As I was getting ready to chop down my basil plants so they wouldn't go to seed and grow all over my garden, I heard buzzing sounds all around me. As I looked around, I saw bees flitting from flower to flower of the basil. What was I doing? Trying to keep the basil from reseeding itself was taking away a very important part of nature's process.
I have worked so hard to make sure I never use pesticides on my garden. My goal is to garden as naturally as possible by attracting good bugs to my garden to take care of the bad bugs. So far, with a little patience, it seems to be working (except for the squash bugs this year). I knew I had to take a step back and look at everything that I have been doing to make sure that I am not inadvertently driving away the insects that will be helpful to me.
There are different beneficial insects that you will find in your garden. There are predators, parasitoids and pollinators.
Predators are bugs that eat other bugs. For example, ladybugs, lacewings, beetles and wasps are predatory insects. I noticed an aphid infestation on my tomato plants earlier in the season. Instead of spraying, I waited. Not too long after the aphids showed up, the ladybugs appeared. Ladybugs will eat insects during the larvae stage as well as the adult stage, so be sure not to accidentally kill the ladybug larvae.
Parasitoids are insect larvae that feed off of or live on or in an insect host. A common example of this that I have seen in my own garden is the Braconid wasp feeding off of Tobacco Hornworms. Hornworms will devour tomato plants and tomato fruit in no time at all without human or insect intervention. The wasp lays eggs inside the hornworm. As the eggs go through their developmental stages, they feed off of the hornworm and end up weakening it and finally killing it.
Pollinators are another category of beneficial insects. Pollinators such as bees, butterflies, moths and wasps move pollen from one part of a flower of a plant to another part to fertilize the flower so that it will produce a fruit or vegetable. These insects play a very important role in helping to create our food. It is important for us to make sure they have a good habitat to be able to thrive.
So how do you get all of these beneficial insects into your garden? You can buy beneficial insects like ladybugs and praying mantises, but this is risky. If you choose this option, make sure you get the right insects for your area. Also, be sure that you have the right habitat for the insects you buy; otherwise, they will leave to find another home.
A better way to get the beneficial insects into your garden is to provide them with a habitat that will attract them and give them what they need to thrive in your garden.
When you see damage from insects happening in your garden, it can be really scary. You put so much work into planting and tending the seeds. When you notice bites taken out of a leaf, you don't want to come back the next day to see the entire plant has been eaten. Trust me, I have had many panic attacks thinking that my whole garden would be devoured by insects. This has never happened. Usually what happens is I wait a few days to a week. The predators start coming in and helping out, and suddenly my plants are healthy and vibrant once again.
Most important, do your best not to use pesticides. There are pesticides that say they are safe for bees. You can find organic pesticides and natural pesticides. There are all other means to justify to ourselves that it's okay to spray our plants with something to kill the critters we don’t want. But there are hidden (and sometimes not so hidden) costs to spraying our plants, no matter how natural or organic the pesticide claims to be. Spraying pesticides can impact your plants, your soil and the habitat you have created. Please, please try your very best to never use pesticides. If you absolutely have to, aim for something more natural like insecticidal soap (store bought) or Bt.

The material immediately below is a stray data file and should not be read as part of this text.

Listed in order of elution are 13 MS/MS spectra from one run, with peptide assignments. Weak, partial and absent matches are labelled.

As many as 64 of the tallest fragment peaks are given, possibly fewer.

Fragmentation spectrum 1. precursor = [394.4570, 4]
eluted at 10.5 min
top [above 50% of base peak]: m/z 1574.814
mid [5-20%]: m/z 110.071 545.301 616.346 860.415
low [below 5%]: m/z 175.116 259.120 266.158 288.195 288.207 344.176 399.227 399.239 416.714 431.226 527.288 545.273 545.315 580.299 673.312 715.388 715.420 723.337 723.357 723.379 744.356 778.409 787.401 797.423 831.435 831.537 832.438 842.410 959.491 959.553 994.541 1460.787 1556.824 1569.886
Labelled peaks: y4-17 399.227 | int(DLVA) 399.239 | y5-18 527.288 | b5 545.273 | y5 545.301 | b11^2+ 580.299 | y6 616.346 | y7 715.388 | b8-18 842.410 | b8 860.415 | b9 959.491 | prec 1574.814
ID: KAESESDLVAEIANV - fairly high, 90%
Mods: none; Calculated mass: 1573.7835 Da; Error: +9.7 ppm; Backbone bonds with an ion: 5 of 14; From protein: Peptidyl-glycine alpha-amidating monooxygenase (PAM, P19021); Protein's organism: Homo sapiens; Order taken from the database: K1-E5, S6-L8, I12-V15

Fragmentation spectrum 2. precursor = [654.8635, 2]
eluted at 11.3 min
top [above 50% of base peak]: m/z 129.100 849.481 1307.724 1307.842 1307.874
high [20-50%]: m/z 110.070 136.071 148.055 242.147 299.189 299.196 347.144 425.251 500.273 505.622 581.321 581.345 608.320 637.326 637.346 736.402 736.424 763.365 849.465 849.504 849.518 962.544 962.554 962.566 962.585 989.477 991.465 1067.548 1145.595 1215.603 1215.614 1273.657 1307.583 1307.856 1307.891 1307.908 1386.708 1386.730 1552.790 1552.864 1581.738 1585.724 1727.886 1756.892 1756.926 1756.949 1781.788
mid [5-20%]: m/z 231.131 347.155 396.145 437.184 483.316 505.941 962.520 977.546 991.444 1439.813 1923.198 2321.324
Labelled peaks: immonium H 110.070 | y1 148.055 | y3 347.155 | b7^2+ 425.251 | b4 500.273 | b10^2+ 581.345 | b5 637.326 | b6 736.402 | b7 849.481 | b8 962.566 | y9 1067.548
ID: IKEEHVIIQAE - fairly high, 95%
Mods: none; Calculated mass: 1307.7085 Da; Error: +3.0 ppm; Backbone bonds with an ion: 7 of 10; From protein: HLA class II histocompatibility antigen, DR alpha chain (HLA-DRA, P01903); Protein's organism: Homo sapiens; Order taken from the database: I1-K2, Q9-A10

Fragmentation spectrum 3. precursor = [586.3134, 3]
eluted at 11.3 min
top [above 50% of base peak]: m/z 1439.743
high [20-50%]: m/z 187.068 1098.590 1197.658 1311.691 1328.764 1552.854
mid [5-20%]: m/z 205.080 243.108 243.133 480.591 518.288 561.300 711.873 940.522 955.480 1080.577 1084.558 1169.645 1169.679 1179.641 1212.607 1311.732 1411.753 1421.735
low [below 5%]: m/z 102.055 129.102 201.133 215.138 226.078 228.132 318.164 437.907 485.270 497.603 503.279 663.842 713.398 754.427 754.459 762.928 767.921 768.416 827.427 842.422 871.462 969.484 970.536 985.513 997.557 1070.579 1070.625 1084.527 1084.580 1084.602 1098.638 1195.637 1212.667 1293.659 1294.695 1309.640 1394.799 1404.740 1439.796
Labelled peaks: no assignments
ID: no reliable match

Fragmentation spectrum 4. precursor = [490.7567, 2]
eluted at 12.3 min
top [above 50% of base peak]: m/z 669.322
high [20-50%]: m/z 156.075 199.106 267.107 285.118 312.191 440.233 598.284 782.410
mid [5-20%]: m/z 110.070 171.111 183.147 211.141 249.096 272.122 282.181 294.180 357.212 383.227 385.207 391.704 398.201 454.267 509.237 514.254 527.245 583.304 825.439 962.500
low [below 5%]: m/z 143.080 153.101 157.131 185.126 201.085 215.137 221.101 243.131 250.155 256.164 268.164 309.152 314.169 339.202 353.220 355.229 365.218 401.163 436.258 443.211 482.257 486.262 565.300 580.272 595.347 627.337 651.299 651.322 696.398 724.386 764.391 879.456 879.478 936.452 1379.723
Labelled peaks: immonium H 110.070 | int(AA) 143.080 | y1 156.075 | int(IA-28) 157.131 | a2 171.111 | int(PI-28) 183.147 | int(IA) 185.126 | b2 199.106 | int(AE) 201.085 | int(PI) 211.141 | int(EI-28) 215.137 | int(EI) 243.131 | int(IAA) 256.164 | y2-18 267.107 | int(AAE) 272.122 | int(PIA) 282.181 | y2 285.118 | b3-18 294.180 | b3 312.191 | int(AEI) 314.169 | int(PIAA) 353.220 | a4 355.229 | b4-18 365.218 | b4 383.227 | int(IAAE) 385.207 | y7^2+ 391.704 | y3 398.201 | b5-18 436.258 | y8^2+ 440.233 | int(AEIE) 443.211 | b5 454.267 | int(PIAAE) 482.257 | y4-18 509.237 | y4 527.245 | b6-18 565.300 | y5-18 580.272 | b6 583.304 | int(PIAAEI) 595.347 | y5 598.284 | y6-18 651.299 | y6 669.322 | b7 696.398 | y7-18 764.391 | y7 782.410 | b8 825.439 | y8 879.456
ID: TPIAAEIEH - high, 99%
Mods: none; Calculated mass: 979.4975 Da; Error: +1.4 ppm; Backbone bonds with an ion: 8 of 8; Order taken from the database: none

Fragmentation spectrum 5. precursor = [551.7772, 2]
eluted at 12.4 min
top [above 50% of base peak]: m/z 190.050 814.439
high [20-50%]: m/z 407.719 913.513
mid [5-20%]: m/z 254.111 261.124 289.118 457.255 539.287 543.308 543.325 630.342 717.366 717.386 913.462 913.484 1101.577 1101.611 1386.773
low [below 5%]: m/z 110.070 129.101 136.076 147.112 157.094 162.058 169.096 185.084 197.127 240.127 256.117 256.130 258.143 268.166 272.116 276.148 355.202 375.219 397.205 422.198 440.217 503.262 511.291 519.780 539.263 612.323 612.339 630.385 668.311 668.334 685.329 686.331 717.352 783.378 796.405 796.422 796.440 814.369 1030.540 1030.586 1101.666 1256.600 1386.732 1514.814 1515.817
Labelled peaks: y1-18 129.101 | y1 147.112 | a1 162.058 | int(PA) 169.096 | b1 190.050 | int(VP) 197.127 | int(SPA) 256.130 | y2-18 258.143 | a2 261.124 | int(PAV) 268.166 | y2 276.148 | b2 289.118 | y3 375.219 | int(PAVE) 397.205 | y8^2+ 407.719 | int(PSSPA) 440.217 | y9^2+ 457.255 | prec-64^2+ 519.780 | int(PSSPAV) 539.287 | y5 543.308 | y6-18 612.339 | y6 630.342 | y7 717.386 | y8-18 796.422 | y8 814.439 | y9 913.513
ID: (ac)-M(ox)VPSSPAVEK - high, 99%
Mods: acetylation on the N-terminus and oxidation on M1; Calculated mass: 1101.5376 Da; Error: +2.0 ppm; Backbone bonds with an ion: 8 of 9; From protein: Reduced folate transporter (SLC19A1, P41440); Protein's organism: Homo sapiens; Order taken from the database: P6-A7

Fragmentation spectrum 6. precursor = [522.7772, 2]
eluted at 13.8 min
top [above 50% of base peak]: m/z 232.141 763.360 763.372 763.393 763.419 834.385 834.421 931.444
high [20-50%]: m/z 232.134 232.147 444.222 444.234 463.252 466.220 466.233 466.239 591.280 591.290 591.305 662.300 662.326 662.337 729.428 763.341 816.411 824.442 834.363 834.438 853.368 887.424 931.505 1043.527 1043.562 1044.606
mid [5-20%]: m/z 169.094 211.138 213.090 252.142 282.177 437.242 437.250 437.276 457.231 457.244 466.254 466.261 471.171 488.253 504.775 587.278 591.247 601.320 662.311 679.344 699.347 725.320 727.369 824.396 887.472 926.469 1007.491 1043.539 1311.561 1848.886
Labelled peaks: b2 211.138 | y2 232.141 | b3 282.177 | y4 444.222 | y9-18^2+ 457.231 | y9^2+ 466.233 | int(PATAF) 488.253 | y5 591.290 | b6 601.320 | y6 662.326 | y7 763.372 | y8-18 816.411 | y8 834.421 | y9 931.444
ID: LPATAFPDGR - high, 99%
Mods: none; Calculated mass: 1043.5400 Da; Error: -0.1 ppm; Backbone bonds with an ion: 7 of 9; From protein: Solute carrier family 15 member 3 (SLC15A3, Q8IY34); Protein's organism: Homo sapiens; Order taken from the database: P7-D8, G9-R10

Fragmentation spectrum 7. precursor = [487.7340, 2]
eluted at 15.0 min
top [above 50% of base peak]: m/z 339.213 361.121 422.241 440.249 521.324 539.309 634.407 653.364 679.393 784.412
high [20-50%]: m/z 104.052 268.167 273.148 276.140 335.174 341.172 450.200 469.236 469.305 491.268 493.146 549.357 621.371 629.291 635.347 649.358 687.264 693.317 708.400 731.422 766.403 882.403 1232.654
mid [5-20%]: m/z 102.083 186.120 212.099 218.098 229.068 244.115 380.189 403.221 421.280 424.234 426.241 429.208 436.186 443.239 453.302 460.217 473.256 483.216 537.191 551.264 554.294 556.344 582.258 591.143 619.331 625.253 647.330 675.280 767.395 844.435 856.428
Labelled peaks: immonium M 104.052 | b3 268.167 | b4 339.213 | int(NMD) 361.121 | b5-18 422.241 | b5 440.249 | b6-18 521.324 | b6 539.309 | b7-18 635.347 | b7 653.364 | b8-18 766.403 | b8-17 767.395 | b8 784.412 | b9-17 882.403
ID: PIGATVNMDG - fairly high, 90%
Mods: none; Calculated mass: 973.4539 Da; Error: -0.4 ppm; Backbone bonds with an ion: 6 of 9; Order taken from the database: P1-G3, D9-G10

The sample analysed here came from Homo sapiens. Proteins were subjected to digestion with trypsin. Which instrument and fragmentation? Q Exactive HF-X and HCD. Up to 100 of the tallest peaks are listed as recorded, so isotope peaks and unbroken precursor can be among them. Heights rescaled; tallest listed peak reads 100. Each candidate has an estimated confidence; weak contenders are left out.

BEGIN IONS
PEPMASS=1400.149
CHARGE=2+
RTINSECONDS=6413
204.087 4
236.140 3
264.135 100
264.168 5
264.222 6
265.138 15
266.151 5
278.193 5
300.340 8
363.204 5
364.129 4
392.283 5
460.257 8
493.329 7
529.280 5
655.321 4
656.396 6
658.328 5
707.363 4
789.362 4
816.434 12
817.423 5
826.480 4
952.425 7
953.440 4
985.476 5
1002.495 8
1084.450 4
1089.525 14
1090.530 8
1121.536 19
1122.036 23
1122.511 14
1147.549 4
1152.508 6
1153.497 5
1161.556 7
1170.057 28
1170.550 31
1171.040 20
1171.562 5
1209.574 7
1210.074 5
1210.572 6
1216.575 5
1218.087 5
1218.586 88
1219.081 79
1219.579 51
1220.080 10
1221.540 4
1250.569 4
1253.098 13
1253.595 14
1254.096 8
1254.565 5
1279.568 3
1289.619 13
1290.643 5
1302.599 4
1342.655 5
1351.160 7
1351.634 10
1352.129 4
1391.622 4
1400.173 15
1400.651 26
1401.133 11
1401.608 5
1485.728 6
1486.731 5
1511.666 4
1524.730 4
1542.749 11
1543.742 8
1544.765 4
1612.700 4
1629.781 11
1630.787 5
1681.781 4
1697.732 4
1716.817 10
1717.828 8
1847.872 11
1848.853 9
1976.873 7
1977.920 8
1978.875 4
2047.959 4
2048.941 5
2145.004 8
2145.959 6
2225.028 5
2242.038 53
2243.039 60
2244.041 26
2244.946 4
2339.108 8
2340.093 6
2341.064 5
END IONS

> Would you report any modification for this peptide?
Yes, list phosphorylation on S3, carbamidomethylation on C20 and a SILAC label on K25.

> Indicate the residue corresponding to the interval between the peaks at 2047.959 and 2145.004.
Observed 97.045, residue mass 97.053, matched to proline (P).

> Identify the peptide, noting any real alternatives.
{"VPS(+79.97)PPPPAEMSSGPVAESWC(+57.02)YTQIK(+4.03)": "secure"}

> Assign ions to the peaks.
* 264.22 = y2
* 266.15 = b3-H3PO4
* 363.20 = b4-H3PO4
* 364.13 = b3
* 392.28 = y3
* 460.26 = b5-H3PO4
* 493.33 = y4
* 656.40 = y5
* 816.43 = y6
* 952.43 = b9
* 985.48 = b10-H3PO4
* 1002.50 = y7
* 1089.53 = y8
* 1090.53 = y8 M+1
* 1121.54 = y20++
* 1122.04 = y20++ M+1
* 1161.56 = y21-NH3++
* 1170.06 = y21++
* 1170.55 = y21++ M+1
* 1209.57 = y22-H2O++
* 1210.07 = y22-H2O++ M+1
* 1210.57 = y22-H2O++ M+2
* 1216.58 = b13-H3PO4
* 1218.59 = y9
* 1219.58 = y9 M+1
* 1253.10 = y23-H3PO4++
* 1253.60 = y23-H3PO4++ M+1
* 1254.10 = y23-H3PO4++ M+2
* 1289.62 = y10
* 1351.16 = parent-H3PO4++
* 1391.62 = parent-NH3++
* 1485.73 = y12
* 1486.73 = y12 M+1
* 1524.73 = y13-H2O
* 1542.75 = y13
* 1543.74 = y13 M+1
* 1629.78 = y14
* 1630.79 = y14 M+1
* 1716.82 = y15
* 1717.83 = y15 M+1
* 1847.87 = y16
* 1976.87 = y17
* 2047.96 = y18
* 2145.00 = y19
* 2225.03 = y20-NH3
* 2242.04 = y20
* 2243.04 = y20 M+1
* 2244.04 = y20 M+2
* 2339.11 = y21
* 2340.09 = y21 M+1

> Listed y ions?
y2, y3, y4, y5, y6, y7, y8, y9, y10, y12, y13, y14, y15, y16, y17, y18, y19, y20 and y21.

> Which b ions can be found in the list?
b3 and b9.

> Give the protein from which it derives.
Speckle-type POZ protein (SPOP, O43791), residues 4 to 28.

Provide beneficial insects with lots of herbs and flowers along with the vegetables in your garden. Insects will either feed on the pollen and nectar or will use the plants as shelter. It's a good idea to leave some of these plants standing through winter to give the beneficial insects a home for the winter as well.
Mulch has many benefits for your garden. It helps with moisture control and weed suppression. It also gives beneficial insects a nice home. Whether you are using straw, hay, wood chips or anything else, leaving it on your garden all year. Allowing it to decompose will feed your soil with needed organic material. Let leaves that fall mix in to keep it natural and give insects the perfect home.
I like to plant extra vegetables to make sure that if I have some damage from insects, weather or animals in my garden, I will still end up with plenty of plants to provide a harvest. If you have any extra space, consider planting a few extra plants as your insurance.
Another thing I keep in mind when planting flowers and herbs is that they really can be just for the insects. I always think I need to be harvesting all the time and not letting my herbs go to waste. I remind myself that they aren't only for my benefit but for the benefit of the insects. If I let them go a little wild in the garden, it’s no problem. Every time I see the bees buzzing through, I am reminded that the garden is not just a means to provide food to my family. It is a way to contribute to nature's processes and give a little back to the earth.
Some of my favorite plants to help attract beneficial insects in my garden are:
Herbs such as: basil, dill, cilantro, oregano, yarrow and borage.
Flowers such as: cosmos, zinnias, sunflowers and alyssum.
If you want to learn how to grow some herbs in your garden, check out these posts: